Water guzzling businesses in the North State conserving water

Mar 19, 2015 8:44 PM

Although the state of California is about to get one-billion dollars in drought relief from Governor Jerry Brown, some heavy water users around Redding are relying on their own efforts to save water.

Action News Now reporter Angela Musallam spoke to a golf course, a water park and a car wash in Redding today -- all businesses that rely on water to survive.

Only water can make grass this green at Allen's Golf Course in Redding, but with California entering its fourth year of drought, management is cutting back its water use where you can't see it.

"We shut some of the drinking fountains off, we're not watering any of the fairways and we're not washing the golf carts."

Ken Bogges says the only reason the grass on the course is still green is because of the intermittent rainfall.

Audobon International estimates the average golf course in the U.S. uses up to 312,000 gallons of water per day.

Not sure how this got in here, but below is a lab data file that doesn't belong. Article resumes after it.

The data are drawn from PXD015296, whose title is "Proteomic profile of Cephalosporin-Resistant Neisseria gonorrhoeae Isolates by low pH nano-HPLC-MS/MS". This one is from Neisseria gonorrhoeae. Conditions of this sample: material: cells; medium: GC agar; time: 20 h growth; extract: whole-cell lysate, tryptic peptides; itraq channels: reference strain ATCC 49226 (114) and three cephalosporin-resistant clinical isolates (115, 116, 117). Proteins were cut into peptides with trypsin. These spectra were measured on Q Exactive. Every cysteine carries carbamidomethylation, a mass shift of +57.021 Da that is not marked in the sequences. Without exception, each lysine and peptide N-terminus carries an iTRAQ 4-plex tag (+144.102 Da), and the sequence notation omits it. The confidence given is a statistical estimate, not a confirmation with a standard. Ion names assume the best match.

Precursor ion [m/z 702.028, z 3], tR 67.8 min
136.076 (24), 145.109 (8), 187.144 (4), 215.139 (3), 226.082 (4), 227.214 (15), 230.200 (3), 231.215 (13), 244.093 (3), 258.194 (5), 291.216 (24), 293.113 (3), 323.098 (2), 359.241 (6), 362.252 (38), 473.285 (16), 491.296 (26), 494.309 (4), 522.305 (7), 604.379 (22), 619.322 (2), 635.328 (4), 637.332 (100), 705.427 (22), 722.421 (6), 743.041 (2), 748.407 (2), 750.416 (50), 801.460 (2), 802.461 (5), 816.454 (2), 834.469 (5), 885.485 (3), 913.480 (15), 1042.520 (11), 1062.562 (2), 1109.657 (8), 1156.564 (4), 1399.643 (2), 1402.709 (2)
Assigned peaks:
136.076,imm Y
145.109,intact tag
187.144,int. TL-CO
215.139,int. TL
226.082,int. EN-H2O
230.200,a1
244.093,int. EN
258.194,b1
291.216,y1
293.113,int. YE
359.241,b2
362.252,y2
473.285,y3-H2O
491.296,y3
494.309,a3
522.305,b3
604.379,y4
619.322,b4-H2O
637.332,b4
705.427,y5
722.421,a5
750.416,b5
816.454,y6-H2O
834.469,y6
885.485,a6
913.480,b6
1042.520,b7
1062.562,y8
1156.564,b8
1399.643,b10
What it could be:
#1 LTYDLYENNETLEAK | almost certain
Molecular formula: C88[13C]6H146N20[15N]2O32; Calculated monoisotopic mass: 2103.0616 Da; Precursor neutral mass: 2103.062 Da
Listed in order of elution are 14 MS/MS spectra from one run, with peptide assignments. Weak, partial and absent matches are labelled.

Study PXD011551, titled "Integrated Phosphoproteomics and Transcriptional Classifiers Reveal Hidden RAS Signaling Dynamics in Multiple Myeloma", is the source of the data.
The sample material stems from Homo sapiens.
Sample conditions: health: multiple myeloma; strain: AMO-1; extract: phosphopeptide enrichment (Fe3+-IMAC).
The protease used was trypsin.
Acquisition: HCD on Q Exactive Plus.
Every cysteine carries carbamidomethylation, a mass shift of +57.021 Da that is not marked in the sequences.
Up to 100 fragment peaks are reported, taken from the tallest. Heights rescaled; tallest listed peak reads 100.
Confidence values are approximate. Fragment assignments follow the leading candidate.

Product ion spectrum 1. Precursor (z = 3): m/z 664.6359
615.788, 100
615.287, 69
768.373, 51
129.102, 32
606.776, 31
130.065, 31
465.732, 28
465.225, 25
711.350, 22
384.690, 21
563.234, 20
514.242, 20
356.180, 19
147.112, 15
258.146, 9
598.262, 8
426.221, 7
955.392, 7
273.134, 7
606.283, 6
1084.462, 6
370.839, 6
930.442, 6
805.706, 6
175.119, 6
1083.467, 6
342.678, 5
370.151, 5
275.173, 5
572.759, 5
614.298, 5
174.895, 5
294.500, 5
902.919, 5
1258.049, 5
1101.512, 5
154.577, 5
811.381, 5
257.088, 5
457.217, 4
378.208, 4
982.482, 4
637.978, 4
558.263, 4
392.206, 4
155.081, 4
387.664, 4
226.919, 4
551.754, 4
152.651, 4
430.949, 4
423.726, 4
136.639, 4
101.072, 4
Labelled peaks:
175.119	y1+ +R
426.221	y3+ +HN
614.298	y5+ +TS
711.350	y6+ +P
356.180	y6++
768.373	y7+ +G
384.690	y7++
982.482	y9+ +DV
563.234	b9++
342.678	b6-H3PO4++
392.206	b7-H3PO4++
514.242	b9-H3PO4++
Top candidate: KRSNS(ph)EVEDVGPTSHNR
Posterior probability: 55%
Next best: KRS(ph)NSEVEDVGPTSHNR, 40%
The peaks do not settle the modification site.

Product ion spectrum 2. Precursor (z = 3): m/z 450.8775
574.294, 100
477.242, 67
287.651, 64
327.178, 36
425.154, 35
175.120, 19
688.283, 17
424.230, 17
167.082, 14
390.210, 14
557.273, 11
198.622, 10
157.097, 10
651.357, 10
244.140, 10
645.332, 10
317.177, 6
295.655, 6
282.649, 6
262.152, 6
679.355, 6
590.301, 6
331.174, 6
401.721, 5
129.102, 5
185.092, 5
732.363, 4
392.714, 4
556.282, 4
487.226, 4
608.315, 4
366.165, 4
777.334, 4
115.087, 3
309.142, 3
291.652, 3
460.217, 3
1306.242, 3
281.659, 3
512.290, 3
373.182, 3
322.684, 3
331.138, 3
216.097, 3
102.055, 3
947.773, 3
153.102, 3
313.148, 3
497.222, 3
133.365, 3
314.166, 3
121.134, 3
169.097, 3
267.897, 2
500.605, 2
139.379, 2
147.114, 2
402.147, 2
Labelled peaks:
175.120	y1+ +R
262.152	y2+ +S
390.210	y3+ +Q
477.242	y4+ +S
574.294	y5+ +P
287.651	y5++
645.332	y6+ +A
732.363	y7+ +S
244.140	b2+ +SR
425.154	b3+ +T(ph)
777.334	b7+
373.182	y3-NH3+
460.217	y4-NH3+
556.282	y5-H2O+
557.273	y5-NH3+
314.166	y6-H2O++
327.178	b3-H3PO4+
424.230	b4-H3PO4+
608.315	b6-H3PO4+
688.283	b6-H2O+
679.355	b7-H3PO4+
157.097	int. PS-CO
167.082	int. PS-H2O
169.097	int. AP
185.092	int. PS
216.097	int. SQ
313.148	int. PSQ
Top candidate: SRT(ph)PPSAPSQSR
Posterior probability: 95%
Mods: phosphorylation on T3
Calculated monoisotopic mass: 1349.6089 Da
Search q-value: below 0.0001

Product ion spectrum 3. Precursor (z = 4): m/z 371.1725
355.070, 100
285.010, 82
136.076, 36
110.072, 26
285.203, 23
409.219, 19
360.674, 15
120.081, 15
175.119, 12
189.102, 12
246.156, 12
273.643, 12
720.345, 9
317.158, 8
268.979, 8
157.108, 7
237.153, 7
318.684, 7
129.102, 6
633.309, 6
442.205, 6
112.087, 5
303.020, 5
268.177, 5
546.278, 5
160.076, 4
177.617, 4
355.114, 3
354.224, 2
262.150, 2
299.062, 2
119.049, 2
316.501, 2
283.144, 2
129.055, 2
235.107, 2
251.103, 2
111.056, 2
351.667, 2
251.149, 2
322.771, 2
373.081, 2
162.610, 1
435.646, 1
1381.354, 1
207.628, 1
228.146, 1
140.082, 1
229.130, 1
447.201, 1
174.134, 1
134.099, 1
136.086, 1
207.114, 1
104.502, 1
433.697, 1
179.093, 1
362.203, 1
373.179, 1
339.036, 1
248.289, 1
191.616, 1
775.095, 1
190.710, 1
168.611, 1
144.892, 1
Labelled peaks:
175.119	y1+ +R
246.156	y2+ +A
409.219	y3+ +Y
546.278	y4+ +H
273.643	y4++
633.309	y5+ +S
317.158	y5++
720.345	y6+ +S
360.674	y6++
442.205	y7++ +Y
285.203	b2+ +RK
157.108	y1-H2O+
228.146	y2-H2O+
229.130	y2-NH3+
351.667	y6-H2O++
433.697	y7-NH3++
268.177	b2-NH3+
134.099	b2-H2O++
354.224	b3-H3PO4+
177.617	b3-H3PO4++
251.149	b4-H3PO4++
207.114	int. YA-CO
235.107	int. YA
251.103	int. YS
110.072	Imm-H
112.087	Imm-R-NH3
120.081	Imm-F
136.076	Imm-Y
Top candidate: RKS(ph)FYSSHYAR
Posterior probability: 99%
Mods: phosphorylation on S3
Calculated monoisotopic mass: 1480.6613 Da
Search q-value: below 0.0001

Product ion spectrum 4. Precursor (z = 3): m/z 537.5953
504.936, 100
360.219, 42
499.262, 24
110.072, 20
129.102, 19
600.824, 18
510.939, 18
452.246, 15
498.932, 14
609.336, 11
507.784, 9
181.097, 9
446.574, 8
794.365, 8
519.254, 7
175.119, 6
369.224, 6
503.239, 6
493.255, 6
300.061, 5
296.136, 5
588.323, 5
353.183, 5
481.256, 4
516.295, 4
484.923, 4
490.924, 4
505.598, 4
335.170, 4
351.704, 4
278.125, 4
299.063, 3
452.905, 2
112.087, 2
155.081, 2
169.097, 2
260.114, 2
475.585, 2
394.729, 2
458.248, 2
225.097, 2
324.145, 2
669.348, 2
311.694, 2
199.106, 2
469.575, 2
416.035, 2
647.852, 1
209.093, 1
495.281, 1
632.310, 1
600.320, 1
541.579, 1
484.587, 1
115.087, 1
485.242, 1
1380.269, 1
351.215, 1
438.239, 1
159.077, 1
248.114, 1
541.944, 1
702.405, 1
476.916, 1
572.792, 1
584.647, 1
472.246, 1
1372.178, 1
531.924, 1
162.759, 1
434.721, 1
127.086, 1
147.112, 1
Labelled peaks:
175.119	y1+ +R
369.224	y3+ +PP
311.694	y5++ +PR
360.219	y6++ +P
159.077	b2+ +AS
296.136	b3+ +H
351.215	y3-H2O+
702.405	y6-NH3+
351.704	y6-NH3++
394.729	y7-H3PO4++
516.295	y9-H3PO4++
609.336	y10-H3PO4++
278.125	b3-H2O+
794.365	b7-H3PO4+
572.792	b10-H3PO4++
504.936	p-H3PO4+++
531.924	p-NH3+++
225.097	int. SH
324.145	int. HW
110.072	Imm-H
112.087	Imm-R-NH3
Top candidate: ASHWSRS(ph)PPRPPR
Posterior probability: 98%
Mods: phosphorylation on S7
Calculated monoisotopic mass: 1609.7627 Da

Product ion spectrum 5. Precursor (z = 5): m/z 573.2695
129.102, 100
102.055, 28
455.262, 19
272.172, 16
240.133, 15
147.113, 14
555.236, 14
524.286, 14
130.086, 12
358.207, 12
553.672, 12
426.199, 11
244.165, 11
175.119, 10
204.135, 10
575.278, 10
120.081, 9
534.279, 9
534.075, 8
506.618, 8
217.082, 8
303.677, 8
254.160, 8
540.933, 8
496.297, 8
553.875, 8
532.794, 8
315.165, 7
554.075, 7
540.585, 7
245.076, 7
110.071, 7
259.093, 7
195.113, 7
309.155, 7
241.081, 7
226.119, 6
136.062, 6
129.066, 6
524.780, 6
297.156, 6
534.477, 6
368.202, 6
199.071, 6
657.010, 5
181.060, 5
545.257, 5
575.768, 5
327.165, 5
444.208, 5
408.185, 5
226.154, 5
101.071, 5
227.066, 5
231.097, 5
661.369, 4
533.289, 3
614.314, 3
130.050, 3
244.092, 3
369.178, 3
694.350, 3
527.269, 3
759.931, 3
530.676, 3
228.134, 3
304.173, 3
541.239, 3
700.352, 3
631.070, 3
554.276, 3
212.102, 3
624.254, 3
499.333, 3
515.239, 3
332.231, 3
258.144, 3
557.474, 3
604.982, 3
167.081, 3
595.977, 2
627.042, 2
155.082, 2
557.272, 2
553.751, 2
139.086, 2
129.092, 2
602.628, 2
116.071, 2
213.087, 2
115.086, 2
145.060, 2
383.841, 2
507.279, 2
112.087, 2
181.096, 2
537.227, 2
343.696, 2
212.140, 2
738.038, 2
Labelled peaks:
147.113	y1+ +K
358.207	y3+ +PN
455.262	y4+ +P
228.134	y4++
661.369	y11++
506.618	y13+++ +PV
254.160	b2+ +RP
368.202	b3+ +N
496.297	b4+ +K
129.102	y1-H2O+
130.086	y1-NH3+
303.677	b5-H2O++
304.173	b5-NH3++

That figure is nowhere near what Allen's Golf Course plans to use.

"We've only watered the greens once this year."

Golfers don't seem to mind the changes -- in fact -- they'd prefer it this way.

"They actually want the ball to roll more, so the drier it is, the better the ball rolls."

"A lot of people have a misconception that we go through a lot of water."

Joe Murphy owns Waterworks Park in Redding, and every season the park guzzles up to 80,000 gallons of water.
The water is recycled, and Joe says his maintenance crew cleans and fills the pools once a year.
Without water though, the park would shut down, so Joe has taken a more creative approach to conserve what he can.

"We have drought-resistant plants in the water park, and we are adding some artificial turf to certain areas so we won't have to water those."

Quality Plus Car Wash & Detail on Hilltop Drive goes through thousands of gallons of water a day, but management wouldn't talk to Action News Now on camera about what they are doing to save water.

"Everybody has to give up something."

Hotels and restaurants now have mandatory water restrictions -- water won't be served and linens won't be washed --unless the customer asks.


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